Bess Levin is the best! Please check out the Viking Global latest investor letter at DealBreaker.com. Combining the letter with our 13F filing data, you will get a better picture of Viking’s investment strategy.

Fundville Analytics Team

Julian Robertson’s Tigers, under the “rigorous” training of Wall Street with fear and greed, have lost wildness and become typical civilized Americans. They love “Apple” (AAPL), like to “Google” (GOOG), drink “Pepsi” (PEP) all the time, eat “Monsanto” (MON) gene modified pop corns, watch TV from “DirecTV” (DTV) and enjoy shopping with credit cards from “Visa” (V) and “MasterCard” (MA). They all live in big houses (IYR) and bank at the Chase (JPM). Once in a while, they bid expensive stuff from EBay (EBAY). Well, that’s basically the 10 most popular stocks held by 38 Tiger Club members, all are acclaimed successful hedge fund managers.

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Absolute Return+Alpha (AR) published its year 2009 “Rich List” last week. Many of these high-paid managers were highlighted on our site and blogs before. Based on AR’s list, we added links to each fund’s portfolio holdings and also Fund IDs. Fund ID is a unique number in our internal database that identifies each fund. Users can build out a “clone” portfolio following these managers with our tools “Masters” and “VPStock“. Read blogs on how to use Masters” and “VPStock tools before you give them a try.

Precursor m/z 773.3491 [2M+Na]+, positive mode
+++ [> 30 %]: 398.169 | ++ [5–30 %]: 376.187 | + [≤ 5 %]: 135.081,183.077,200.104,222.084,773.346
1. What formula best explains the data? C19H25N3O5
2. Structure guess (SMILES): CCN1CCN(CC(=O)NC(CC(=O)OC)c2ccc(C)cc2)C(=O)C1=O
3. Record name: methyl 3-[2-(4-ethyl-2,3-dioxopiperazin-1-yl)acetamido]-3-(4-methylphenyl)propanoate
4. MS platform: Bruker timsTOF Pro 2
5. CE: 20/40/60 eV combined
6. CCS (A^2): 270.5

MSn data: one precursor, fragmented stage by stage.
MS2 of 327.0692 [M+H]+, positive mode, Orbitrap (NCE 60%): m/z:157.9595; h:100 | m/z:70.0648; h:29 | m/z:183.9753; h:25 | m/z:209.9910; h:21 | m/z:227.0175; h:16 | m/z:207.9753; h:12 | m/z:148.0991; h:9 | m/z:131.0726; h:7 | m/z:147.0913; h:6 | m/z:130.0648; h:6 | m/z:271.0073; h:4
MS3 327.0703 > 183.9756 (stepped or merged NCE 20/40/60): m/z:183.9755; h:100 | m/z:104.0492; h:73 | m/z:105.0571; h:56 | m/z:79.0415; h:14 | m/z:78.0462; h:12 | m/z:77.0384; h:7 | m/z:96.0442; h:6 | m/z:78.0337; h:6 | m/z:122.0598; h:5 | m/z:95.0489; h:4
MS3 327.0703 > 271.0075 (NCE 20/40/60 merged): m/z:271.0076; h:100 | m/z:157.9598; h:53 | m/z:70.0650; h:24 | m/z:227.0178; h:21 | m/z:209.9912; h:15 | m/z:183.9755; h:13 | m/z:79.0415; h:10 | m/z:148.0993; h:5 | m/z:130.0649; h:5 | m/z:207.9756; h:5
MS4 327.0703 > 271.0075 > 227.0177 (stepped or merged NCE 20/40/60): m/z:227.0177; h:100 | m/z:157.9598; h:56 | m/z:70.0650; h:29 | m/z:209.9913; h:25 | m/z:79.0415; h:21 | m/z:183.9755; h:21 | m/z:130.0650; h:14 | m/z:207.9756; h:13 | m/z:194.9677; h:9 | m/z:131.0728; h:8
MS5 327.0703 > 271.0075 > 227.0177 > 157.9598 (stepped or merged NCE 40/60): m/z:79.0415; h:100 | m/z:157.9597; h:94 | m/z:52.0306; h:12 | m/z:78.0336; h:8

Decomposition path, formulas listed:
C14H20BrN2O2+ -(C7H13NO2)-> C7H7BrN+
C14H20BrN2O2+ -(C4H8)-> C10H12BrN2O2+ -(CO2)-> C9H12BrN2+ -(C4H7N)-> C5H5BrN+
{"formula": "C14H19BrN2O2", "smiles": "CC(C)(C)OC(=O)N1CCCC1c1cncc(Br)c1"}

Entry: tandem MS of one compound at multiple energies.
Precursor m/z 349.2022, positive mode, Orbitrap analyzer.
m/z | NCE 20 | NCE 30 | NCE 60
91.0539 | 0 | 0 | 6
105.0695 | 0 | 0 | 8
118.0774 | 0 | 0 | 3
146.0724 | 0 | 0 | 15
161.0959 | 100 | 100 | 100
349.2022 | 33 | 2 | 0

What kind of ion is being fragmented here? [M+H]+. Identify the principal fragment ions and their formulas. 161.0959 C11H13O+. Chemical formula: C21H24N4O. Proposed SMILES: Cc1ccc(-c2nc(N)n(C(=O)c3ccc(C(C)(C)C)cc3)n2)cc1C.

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Julian Robertson at U. of Virginia

Julian Robertson at U. of Virginia

From Wikipedia:

Julian H. Robertson Jr., KNZM (Hon) (born 1932) is an American former hedge fund manager. Now retired, Robertson invests directly in other hedge funds, most run by former employees of Robertson’s defunct hedge fund company.

He was born in Salisbury, North Carolina in the United States. Robertson founded the investment firm Tiger Management Corp., one of the earliest hedge funds. Robertson is credited with turning $8 million in start-up capital in 1980 into over $22 billion in the late 1990s, though that was followed by a fast downward spiral of investor withdrawals that ended with the fund closing in 2000.

In 1993, his compensation and share of Tiger’s gain exceeded $300 million. His 2003 estimated net worth was over $400 million, and in September 2009 it was estimated by Forbes at $2.2 billion, a substantial increase from the $1.3 billion estimated the previous year. Robertson said in 2008 that he shorted subprime securities and made money through credit default swaps.The following year, according to Forbes, Robertson’s return on his $200-million personal trading account was 150 percent.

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